Last week I attended a presentation on Risk Management, given by Karel de Bakker from the University of Groningen. Mr. De Bakker is doing research on "the effectiveness of risk management practices on perceived successfulness in software development projects". The one thing that struck me most was the following comment in his presentation:
The traditional rational decision model for risk management does not seem to work well.
The first thing that came to my mind was: Well of course, I would have been surprised if it did!
The standard risk management process (risk identification, planning, mitigation, etc.) seems to assume that there is some sort of linear relationship between identifying potential problems and solving them. First, you identify a risk. For example: there’s a slight chance that your software developers run off and join the Church of the Flying Spaghetti Monster, all of them at the same time. Second, you weigh the chance (small) and its impact on the project (huge). This results in a risk list with priorities for risk mitigation. Third, you will then try to mitigate this risk (or another one if it has a higher priority), assuming that this will move your project into a less risky situation.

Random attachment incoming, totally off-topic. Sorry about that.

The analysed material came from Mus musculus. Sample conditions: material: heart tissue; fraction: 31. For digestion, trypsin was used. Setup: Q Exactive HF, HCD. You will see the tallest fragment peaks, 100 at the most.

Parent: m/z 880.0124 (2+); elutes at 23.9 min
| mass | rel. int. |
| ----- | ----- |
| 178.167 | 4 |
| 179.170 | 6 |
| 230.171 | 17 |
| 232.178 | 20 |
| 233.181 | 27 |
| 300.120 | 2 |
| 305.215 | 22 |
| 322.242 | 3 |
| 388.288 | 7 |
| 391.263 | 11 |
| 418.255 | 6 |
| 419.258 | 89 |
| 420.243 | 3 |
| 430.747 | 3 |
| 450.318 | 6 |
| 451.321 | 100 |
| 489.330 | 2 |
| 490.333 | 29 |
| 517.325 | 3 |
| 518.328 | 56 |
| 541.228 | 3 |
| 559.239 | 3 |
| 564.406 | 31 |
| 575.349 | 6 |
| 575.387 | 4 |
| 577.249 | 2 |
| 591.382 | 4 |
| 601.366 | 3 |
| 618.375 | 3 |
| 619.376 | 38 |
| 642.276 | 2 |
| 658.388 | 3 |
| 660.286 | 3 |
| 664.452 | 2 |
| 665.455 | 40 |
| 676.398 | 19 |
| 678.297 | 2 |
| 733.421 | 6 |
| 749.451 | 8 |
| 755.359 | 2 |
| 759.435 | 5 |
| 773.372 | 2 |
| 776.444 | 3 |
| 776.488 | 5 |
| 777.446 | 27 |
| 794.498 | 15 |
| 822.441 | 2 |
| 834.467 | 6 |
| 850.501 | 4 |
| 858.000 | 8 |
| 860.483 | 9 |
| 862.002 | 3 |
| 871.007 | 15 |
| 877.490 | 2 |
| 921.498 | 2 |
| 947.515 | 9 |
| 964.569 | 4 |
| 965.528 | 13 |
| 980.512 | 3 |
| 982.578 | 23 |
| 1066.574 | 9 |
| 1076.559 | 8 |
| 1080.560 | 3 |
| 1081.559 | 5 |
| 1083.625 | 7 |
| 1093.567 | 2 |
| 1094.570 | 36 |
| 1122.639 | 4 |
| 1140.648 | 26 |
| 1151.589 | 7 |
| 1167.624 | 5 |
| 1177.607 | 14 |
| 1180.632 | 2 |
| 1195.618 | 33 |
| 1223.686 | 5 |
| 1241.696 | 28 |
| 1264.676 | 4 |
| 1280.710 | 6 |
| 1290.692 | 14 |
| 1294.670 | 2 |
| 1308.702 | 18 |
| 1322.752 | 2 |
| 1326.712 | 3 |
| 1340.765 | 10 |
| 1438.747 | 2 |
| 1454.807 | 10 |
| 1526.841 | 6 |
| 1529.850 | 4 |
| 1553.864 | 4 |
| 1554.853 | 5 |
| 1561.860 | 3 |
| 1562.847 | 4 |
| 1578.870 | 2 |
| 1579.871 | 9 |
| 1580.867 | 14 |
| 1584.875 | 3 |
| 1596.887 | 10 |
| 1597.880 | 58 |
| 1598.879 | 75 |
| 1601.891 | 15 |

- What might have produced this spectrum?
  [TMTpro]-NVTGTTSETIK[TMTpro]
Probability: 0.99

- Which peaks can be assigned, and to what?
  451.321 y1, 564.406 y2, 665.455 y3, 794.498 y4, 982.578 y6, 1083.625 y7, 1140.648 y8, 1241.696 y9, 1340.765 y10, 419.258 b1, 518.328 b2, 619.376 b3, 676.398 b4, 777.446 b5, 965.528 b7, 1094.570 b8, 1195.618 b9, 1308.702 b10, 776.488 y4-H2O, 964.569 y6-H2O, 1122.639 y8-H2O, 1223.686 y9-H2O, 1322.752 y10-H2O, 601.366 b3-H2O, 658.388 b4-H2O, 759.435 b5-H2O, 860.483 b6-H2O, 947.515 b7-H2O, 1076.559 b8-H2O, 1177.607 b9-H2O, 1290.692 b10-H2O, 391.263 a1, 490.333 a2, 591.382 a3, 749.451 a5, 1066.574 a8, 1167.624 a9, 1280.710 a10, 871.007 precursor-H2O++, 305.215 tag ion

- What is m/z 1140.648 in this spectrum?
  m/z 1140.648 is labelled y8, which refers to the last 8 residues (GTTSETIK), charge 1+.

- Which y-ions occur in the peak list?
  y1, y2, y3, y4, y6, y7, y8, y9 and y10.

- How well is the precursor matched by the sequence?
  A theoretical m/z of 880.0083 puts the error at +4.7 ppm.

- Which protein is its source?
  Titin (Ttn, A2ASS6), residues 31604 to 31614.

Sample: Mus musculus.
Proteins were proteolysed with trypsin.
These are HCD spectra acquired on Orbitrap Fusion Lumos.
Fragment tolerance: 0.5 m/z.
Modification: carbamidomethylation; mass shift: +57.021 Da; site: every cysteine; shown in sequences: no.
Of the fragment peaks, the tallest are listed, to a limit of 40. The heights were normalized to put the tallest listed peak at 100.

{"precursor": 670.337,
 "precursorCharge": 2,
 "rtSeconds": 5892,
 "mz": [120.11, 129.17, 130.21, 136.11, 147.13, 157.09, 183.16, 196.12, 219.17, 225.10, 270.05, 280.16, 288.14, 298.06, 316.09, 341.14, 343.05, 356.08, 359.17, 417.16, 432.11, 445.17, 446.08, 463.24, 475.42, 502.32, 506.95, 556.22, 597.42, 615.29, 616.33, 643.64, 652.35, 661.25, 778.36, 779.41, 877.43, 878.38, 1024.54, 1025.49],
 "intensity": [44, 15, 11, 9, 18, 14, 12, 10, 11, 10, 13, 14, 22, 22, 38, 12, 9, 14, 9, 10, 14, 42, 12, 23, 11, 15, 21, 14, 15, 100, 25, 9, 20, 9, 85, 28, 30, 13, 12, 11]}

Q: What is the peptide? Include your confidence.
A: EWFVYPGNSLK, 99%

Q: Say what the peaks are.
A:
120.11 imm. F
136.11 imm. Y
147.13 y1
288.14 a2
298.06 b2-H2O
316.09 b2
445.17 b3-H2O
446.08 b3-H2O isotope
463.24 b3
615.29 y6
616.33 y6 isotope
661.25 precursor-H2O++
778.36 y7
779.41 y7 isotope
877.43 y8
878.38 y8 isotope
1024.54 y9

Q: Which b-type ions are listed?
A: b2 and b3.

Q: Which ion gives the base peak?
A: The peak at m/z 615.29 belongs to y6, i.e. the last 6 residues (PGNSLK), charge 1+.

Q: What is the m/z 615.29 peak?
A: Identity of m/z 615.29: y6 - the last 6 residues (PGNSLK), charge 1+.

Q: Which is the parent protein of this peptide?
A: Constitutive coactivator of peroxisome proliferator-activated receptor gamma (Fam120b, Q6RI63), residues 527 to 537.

I think this approach is a little too simplistic. Managing risks is more difficult than that. Software projects are complex systems, and therefore the system dynamics are nonlinear. This means that any attempt to change one part of this system will often have unexpected effects in other parts. And quite often you will not know if the new situation is going to be better or worse than the old one. Your attempt to block the web site of the Flying Spaghetti Monster may very well lead to other risks that are much worse, like the risk of your developers running off and becoming Creationists.
There are many well-known examples of unintended consequences of risk management in complex systems. Before any attempt at rewriting the rules for risk management in software projects, I think we first need to see and learn how risks are managed in those other systems.